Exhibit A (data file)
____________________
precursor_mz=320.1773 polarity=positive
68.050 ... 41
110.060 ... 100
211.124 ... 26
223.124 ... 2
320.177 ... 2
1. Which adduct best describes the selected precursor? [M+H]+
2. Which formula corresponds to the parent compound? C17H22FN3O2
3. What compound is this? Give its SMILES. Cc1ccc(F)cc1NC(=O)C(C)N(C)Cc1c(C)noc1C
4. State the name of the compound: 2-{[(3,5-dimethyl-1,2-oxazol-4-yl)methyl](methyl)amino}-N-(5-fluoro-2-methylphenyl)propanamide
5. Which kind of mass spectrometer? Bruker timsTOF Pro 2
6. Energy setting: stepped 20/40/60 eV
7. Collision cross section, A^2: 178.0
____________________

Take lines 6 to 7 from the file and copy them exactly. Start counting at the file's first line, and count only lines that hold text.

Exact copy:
320.177 ... 2
1. Which adduct best describes the selected precursor? [M+H]+